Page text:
In Their Own Words
Local composer Michael Betteridge follows up on the success of his opera Thousand Furs which premiered at the IABF last summer by teaming up with composer Anna Braithwaite to present a brand new piece of verbatim musical theatre tackling loss and survival on the topics of HIV and dementia respectively. Setting the stories of two people facing life-changing diagnoses with honesty and humour against a backdrop of classical, pop and folk, these are musical portraits told In Their Own Words. Buy tickets now.
“Michael Betteridge’s inventive score parodies Handel’s choruses, medieval courtly dance and even barber shop quartet.”
★★★★★ Financial Times (for Thousand Furs)
Approximate show length: 55 mins
Suitable for 14yrs+
Juneau Projects: Animal Spirit
The artist duo Juneau Projects launch a new post-apocalyptic themed book, Animal Spirits. The book tells the story of a group of survivors who, following a global technological disaster, have founded an arts and craft community within the walled town of Berwick-upon-Tweed. With the internet, television and other media no longer dominating people’s time, the community members work together to find creative methods and means of surviving using the skills they each have. The story chronicles the arrival of a curator from Coniston in the Lake District, whose ideas and ambitions create disturbances in the apparent harmony of the community. Animal Spirits is an ambitious project that looks at the importance of creativity and the manner in which artists and crafts people’s roles and positions shift in tandem with technological development. The project has been made possible through the financial support of Berwick Visual Arts, Arts Council England, and Grizedale Arts. Free entry. sign up now.
Greater Manchester Fringe: Climbing Uphill
When Jenny Carson, Liz Humphries and Jonathan Ainscough arrived at the Royal Northern College of Music as fresh-faced postgraduates in Vocal Studies, they could barely imagine the day when they would emerge again, ready to take the world by storm as professional singers… Now that day has come and gone, they’re mildly alarmed to find it’s all a little bit more of an uphill struggle than they bargained for! Newly-expanded from last year’s sell-out Fringe debut, and featuring solos, duets and trios from a range of Broadway musicals – including ‘A Chorus Line’, ‘Thoroughly Modern Millie’ and ‘Company’ – this revue-style concert takes a heartfelt and hilarious look at the highs and lows of life after music college. Buy now.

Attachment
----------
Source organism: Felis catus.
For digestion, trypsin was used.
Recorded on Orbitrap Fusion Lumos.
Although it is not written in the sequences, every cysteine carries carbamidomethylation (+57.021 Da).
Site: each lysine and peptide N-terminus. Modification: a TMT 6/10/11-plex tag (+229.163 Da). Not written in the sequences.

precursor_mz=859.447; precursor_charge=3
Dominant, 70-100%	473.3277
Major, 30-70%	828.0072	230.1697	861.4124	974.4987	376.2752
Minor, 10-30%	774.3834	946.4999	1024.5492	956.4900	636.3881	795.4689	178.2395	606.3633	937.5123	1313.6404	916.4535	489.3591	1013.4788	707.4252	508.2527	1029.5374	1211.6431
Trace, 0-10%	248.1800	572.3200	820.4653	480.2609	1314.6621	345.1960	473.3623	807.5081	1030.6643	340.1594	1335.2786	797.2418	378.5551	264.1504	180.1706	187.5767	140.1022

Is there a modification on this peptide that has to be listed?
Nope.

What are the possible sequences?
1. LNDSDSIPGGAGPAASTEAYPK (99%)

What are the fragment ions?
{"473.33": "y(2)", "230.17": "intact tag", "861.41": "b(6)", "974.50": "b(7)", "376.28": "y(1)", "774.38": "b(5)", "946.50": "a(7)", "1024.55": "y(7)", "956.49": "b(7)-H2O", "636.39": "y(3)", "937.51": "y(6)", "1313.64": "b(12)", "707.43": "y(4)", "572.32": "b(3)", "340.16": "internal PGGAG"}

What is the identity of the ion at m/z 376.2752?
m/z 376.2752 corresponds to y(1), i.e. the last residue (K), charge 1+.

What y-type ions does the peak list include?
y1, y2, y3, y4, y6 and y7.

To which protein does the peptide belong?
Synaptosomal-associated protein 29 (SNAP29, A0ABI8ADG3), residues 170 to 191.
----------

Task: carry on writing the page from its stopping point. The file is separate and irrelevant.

Concert: Apartment House
Supersonic zeitgeisters Apartment House celebrate the end of their 20th Year with a typically eclectic programme featuring composer Vitalija Glovackyte’s Sound and Music Embedded commission We Are For A While. Created from the recycled debris of found instruments and lo-fi technology, combined with pre-existing material from 20 composers/performers, this sprawling new work is all bound together with live lighting created by the experimental visual artist Sarah Hill. The other works in the programme feature composers Gavin Bryars, Perotin the Great, Joseph Kudirka and Amnon Wolman, fusing weird takes on 12th century French polyphony, the psychology of toys, 21st century music and the deprived gorgeousness of listening to pop songs. Tickets £8/£6 from here or on the door.
Hey! Manchester presents an intimate live performance from the lead singer and keyboardist from indie electronic group Hot Chip, Alexis Tayor. Buy now.
Reading Europe Tour: Diego Marani and guests